A high weighted average cost of capital, or WACC, is typically a signal of the higher risk associated with a firm's operations. Investors tend to require an additional return to neutralize the additional risk.

A company's WACC can be used to estimate the expected costs for all of its financing. This includes payments made on debt obligations (cost of debt financing), and the required rate of return demanded by ownership (or cost of equity financing).

Most publicly listed companies have multiple funding sources. Therefore, WACC attempts to balance out the relative costs of different sources to produce a single cost of capital figure.

In theory, WACC represents the expense of raising one additional dollar of money. For example, a WACC of 3.7% means the company must pay its investors an average of $0.037 in return for every $1 in extra funding.

Here is a more thorough example of a company that needs money for growth: Imagine a newly-formed widget company called XYZ Industries that must raise $10 million in capital so it can open a new factory. So the company issues and sells 60,000 shares of stock at $100 each to raise the first $6,000,000. Because shareholders expect a return of 6% on their investment, the cost of equity is 6%. XYZ then sells 4,000 bonds for $1,000 each to raise the other $4,000,000 in capital. The people who bought those bonds expect a 5% return, so XYZ's cost of debt is 5%.

The more complex a company's capital structure, the more complex and onerous the WACC calculation will be. But it’s a process well worth undertaking because it can pave the pay for successful and profitable operations.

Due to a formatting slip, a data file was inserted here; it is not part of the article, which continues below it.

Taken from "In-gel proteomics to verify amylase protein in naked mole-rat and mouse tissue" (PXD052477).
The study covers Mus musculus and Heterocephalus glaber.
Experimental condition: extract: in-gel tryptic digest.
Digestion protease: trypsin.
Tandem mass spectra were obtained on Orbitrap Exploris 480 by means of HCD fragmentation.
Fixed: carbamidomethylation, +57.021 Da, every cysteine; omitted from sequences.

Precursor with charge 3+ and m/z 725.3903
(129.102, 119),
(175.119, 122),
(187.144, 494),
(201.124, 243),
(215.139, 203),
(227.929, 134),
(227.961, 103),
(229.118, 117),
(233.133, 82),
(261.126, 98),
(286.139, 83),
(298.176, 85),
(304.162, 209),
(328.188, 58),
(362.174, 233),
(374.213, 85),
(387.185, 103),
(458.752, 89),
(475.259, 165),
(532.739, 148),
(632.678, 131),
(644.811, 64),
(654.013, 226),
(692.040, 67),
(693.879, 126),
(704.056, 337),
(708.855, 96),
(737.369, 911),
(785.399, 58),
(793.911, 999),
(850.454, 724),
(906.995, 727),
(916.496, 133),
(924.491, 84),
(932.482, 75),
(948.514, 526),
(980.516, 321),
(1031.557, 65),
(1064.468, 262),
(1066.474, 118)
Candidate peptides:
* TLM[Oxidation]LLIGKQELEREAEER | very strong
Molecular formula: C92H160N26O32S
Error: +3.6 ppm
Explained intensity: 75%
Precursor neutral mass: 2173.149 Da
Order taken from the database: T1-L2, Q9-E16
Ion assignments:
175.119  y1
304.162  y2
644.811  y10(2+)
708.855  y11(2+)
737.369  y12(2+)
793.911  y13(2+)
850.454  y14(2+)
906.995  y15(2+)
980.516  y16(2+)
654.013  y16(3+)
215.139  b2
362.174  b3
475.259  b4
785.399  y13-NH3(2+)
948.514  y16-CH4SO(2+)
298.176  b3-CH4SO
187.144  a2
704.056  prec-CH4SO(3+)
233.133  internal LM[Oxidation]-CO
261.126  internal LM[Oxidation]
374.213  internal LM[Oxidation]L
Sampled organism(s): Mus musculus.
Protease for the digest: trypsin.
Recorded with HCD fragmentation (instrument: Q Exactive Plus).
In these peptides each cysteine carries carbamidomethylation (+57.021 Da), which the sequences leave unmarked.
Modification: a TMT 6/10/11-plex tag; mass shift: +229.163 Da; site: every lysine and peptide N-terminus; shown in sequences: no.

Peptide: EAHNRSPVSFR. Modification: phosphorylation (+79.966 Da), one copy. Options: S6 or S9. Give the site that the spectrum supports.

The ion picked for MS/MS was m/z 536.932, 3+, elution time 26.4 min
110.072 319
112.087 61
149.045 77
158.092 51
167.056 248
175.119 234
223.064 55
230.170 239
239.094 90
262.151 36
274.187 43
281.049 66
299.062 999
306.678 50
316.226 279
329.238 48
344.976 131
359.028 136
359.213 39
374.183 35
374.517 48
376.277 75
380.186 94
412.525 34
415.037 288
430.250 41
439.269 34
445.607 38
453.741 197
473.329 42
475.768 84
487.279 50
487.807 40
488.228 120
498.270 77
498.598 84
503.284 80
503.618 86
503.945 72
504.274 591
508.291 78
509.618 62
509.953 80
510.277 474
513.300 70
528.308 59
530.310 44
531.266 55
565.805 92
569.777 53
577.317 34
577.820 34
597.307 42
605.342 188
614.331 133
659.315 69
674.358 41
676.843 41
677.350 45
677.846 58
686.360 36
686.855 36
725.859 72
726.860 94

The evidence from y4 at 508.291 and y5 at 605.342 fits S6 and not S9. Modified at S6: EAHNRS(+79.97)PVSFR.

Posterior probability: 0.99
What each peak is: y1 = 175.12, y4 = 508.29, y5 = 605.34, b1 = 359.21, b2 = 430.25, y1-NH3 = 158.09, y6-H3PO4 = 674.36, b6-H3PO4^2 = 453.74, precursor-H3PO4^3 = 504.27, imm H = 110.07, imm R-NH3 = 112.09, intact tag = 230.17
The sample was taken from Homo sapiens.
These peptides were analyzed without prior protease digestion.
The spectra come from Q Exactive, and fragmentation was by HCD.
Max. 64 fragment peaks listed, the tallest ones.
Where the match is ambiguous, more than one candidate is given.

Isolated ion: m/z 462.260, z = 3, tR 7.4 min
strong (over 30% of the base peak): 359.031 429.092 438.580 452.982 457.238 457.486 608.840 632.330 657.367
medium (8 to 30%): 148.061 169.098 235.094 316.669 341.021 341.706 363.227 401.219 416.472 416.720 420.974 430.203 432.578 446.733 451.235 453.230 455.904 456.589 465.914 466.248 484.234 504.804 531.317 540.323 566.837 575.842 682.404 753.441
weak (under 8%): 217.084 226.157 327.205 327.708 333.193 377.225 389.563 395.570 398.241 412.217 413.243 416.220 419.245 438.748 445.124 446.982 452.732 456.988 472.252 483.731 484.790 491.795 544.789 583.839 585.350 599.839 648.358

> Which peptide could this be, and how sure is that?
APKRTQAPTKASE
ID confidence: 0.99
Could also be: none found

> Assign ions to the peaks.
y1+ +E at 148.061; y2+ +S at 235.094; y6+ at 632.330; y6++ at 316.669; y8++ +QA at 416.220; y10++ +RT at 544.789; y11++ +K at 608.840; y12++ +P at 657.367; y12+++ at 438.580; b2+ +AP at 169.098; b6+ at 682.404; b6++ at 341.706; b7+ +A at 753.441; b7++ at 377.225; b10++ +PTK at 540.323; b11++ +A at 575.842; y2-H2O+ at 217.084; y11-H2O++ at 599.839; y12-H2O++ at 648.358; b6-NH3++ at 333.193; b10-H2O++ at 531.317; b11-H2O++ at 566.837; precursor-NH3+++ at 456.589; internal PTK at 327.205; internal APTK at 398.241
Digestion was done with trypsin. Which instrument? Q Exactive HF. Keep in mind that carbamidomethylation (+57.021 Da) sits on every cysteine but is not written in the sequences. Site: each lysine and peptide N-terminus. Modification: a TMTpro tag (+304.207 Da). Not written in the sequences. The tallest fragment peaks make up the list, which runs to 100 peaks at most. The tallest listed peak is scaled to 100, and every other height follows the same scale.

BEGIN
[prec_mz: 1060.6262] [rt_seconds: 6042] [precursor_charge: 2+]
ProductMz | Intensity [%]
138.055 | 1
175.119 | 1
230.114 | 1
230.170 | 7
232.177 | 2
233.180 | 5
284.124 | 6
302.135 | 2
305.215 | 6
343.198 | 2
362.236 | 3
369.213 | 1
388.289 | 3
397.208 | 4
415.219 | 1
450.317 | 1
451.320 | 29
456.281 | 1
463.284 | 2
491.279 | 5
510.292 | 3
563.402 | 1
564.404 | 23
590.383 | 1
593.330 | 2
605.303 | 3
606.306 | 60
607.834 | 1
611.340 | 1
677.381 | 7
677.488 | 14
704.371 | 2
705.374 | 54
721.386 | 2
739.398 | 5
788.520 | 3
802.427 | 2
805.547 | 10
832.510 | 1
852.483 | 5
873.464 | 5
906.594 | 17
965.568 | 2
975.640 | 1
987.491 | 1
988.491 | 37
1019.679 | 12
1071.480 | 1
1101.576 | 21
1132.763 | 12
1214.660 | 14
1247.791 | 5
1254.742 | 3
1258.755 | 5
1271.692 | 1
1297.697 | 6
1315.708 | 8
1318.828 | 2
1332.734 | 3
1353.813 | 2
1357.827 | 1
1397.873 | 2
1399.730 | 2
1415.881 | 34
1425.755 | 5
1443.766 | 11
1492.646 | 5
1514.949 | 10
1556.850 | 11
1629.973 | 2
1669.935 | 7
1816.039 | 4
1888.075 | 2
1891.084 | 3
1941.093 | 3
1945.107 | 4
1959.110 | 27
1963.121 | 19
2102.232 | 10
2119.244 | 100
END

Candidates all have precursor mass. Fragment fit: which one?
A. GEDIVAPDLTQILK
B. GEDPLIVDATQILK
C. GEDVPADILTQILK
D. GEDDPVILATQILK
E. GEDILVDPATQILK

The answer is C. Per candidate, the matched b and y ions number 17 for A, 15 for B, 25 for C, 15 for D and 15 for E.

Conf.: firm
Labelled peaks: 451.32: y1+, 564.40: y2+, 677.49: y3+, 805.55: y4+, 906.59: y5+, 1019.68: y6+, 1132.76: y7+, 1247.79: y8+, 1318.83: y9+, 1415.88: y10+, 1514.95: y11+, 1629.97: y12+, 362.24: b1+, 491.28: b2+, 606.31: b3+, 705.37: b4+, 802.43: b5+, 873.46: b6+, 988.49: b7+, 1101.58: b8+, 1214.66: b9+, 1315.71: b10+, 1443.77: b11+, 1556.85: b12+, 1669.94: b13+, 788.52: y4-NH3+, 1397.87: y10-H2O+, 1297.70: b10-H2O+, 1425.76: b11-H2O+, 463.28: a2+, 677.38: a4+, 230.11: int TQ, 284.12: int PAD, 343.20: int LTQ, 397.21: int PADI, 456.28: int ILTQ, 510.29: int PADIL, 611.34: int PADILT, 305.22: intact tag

WACC is an important consideration for corporate valuation in loan applications and operational assessment. Companies seek ways to decrease their WACC through cheaper sources of financing. For example, issuing bonds may be more attractive than issuing stock if interest rates are lower than the demanded rate of return on the stock.

Value investors might also be concerned if a company's WACC is higher than its actual return. This is an indication the company is losing value, and there are probably more efficient returns available elsewhere in the market.

Taxes can be incorporated into the WACC formula, although approximating the impact of different tax levels can be challenging. One of the chief advantages of debt financing is that interest payments can often be deducted from a company's taxes, while returns for equity investors, dividends or rising stock prices, offer no such benefit.

The Bottom Line

Weighted average cost of capital is an integral part of a discounted cash flow valuation and is, therefore, a critically important metric to master for finance professionals—especially those who occupy corporate finance and investment banking roles.